“There’s definitely a snob mentality at Wisconsin that we’re better than other schools,” says Terri Wipperfurth, who transferred from the technical college and is currently a student at UW. “People sometimes think of us as slime creeping under the door.”
Donald Downs, a professor of political science at Madison, says that there’s been some casual discussion among faculty members about the plan. “Yes, anyone who feels a bias towards junior college transfers is being snobby,” he says. The professor believes that some "traditional" students may become angry if they think that community college students are getting in, and, in turn, preventing new freshman entries.
Chancellor John Wiley says he isn’t concerned about the floodgates opening and says that when he next meets with the Faculty Senate, he plans on addressing concerns about the new program. He projects that about 50 more community college students during each year over the next three years will enter UW in their junior and senior years. “They won’t be competing for freshman spot openings,” he says.
""I don't know why anyone at the University of Wisconsin would look down on such a program," says Wyner. "I think students there should be proud." He says Wisconsin's actions will likely diversify the student body and could result in cost savings for the institution.
About 1,600 community college transfer students already get into the university each year. “We need to find ways for students to start somewhere else,” says Wiley, noting the crush of qualified students currently applying to the institution. “In terms of economics, community colleges just make sense. It’s a cost-effective way to get to where we need to be.”
Wiley says that despite concerns, the university will forge ahead with similar articulation agreements with Milwaukee Area Technical College and Nicolet Community College in the coming weeks.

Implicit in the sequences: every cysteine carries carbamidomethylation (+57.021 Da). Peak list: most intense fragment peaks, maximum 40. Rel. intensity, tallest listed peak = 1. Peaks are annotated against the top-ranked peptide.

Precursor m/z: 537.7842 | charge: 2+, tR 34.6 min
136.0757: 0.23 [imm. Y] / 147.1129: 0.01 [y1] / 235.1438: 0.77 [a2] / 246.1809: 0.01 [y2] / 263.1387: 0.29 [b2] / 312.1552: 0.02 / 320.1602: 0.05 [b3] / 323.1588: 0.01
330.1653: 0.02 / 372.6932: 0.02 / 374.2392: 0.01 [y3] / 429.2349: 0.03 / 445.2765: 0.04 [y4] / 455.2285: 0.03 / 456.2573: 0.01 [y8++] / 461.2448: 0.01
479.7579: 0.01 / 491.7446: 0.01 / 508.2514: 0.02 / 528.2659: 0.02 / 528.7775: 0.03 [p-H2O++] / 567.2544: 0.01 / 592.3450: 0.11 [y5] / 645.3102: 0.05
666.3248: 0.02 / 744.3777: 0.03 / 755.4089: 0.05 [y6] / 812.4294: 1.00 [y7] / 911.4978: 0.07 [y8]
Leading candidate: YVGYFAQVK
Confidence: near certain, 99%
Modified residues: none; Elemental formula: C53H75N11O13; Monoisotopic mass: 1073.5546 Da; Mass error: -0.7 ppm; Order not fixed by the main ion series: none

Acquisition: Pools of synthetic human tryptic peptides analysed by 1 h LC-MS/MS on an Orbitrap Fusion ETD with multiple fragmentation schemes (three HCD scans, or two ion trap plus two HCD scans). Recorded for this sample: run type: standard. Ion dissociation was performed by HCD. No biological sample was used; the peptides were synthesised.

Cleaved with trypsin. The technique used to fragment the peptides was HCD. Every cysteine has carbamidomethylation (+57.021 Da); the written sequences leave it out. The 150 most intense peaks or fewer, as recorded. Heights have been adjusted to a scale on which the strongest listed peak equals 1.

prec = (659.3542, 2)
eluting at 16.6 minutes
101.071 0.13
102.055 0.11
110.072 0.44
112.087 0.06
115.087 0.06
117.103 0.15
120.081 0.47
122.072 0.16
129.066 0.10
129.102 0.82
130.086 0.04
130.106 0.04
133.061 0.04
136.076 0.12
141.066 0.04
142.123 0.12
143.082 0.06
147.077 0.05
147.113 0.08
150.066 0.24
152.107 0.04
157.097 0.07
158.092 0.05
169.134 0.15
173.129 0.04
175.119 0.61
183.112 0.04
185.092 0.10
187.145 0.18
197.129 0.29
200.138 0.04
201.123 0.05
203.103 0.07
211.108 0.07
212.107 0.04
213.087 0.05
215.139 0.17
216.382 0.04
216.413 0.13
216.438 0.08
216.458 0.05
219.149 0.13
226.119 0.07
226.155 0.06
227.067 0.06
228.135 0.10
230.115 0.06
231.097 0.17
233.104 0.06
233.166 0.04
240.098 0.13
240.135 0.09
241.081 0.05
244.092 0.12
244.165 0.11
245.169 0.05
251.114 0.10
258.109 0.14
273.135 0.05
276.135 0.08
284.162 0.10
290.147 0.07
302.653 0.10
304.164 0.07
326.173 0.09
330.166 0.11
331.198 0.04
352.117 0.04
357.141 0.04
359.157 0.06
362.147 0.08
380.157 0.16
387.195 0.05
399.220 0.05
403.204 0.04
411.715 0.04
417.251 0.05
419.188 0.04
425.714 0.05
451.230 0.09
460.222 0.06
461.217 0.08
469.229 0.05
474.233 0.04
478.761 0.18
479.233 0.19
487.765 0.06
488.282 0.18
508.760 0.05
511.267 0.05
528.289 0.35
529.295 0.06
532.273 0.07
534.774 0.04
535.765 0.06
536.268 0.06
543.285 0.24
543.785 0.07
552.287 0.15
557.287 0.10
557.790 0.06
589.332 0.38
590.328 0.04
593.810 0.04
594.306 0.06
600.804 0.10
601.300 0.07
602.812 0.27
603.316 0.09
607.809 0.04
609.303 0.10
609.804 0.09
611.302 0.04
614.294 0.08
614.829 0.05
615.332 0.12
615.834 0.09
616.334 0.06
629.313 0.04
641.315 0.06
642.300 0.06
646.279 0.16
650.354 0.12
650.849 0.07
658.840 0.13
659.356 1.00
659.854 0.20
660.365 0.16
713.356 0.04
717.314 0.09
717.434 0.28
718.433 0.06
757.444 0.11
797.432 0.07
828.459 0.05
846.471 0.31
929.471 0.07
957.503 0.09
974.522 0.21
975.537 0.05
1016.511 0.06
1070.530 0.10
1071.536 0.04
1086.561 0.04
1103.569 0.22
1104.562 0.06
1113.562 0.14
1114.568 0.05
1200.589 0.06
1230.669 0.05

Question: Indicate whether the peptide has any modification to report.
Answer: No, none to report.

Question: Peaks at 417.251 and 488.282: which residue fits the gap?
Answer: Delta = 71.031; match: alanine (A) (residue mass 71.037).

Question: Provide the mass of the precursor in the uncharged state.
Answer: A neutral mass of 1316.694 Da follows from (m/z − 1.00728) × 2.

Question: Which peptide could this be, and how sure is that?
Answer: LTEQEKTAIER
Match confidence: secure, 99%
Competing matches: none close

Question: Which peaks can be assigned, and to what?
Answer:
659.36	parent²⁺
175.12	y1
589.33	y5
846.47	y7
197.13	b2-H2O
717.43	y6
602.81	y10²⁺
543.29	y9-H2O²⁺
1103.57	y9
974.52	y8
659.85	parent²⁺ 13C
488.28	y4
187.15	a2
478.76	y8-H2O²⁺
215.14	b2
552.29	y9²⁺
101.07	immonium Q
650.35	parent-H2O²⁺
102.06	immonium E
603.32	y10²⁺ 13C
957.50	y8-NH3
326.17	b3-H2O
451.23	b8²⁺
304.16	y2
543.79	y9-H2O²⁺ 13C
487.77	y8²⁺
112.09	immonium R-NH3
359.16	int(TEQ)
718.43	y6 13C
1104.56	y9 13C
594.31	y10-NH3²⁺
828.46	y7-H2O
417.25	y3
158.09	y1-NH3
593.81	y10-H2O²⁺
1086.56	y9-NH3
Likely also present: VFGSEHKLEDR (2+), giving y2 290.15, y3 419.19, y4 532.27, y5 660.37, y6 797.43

Similar issues have arisen at the University of Virginia. In April, the institution announced that it will guarantee admission to students from Virginia's 23 community colleges. Students there must complete an associate degree at a Virginia community college within a two-year period preceding application to the UVA, while maintaining a cumulative grade point average of 3.4 or better and a grade of C or better in every community college course except for a B as a minimum grade in introductory English courses.
Greg Roberts, dean of transfer admissions at UVA, says that he’s worked hard to alleviate concerns he’s heard from students, parents and alums that high school students would faced unfair competition from community college students.
“We’ve always looked closely at community college students,” says Roberts, who says that he’s also heard limited concerns about degree dilution. “We have left the doors open to making adjustments, if need be.”
Bettsey L. Barhorst, president of Madison Area Technical College, says that community college students, faculty members and administrators have long been accustomed to biased attitudes.
“We don’t have the prestige, but we deliver the goods,” says Barhorst. “I’m really defensive when people make fun of those who attend community colleges. We’ve been around for 40 years and our students have long performed at comparable rates to students who enter directly from high school.”
Wyner predicts that biases will diminish in coming years due to the sheer number of students who now depend on community colleges as a result of financial realities. “Community colleges have just grown so rapidly in the last couple of decades,” he says. “Any time you have an increase in the number of students accepted from one pipeline, some others from existing pipelines are going to feel threatened.”